Content knowledge

Content area knowledge and literacy achievement at both primary and higher- education levels appear to be enhanced when young students are given opportunities to engage with non-fiction texts. Yopp & Yopp (2000) and Moss (2003) contend that young students will experience less difficulty with secondary-level subject texts that are predominantly content based if they are exposed to non-fiction in the primary grades. The successful reading of such texts requires instruction that acquaints students with the intrinsic organisation, structures and distinctive features of the different types of non-fiction texts. Expository texts comprise most of the reading students will do in higher grades and subsequently in the adult world. Hartman (2002) contends:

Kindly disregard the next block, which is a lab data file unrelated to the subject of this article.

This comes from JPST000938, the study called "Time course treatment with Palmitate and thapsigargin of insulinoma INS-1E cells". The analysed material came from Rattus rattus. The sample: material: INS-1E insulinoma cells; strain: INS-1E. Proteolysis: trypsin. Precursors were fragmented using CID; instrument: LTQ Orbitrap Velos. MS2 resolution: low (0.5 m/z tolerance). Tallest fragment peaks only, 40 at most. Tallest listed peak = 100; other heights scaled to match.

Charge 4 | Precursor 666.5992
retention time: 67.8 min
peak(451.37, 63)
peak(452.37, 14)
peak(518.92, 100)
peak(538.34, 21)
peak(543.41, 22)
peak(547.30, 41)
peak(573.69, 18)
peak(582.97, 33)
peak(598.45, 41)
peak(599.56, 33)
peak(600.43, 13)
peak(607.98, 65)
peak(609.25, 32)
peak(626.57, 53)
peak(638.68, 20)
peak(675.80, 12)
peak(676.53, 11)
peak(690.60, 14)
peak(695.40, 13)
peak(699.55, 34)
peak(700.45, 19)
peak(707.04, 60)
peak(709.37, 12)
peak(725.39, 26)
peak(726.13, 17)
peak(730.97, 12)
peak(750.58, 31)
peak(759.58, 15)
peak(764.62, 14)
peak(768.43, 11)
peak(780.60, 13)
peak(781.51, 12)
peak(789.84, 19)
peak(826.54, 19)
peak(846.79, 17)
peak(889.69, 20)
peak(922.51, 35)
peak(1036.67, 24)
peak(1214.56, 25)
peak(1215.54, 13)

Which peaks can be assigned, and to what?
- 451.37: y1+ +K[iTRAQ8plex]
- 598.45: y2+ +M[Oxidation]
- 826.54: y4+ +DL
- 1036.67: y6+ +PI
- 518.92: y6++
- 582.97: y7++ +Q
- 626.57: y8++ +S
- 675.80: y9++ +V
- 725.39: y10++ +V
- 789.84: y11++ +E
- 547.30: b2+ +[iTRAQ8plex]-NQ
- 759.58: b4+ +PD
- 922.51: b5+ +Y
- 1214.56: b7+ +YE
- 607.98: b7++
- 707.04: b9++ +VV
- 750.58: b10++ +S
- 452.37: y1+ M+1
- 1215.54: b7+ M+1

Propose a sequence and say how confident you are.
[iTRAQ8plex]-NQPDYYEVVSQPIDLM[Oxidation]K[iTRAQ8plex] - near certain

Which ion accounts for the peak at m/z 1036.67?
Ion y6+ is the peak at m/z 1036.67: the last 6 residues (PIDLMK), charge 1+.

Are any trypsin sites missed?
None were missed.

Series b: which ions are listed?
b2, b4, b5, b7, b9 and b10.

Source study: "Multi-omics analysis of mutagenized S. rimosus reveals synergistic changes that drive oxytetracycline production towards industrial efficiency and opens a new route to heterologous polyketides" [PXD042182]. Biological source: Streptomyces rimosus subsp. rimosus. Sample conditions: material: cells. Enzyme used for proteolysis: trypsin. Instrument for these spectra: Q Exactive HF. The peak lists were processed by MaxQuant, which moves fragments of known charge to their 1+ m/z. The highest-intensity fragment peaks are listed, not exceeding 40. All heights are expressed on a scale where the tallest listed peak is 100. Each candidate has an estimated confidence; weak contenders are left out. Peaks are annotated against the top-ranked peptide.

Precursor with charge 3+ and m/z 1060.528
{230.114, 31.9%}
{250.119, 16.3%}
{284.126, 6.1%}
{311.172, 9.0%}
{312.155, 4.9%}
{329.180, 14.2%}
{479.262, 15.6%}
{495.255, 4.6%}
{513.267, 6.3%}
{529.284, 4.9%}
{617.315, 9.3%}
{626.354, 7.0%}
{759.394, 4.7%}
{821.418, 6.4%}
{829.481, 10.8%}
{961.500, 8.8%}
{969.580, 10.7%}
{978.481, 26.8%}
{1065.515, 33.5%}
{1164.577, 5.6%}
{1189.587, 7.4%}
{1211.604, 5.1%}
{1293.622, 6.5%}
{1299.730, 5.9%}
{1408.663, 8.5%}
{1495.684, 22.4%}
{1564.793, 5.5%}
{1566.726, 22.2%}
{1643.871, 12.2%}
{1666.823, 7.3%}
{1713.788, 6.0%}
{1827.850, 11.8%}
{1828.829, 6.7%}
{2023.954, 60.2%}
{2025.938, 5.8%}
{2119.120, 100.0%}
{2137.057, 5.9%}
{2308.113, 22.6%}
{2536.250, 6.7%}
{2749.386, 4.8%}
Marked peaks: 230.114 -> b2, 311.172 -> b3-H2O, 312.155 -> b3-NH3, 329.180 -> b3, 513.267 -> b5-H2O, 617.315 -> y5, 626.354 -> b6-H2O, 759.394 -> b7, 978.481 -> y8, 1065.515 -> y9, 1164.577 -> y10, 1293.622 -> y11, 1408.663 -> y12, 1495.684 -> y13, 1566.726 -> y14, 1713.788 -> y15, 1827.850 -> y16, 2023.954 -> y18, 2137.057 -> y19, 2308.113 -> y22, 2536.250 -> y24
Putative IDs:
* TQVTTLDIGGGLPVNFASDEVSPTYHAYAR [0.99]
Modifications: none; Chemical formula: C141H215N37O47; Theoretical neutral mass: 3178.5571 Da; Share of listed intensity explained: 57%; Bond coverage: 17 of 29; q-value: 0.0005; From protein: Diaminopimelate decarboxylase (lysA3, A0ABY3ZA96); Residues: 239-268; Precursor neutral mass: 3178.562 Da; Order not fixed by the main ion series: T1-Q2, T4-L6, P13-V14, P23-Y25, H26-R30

If you really want to prepare a middle schooler for later success, teach that student how to fluently read, write, and critique informational discourse. The research on workplace, community, and academic performance all indicate that non-fiction literacy is central to long-term success and survival. (2002, p. 4)

Print and digital literacy

. . . use of non-fiction texts by primary school teachers and teacher-librarians facilitates the development of informational writing skills . . .

Literacy achievement is dependent upon the successful development of a range of reading and writing skills. According to Venezky (1982), the majority of reading and writing activities that adults engage in are non-fiction in nature. The use of non-fiction texts by primary school teachers and teacher-librarians facilitates the development of informational writing skills and the production of alternative text types such as procedural, expository and instructional texts.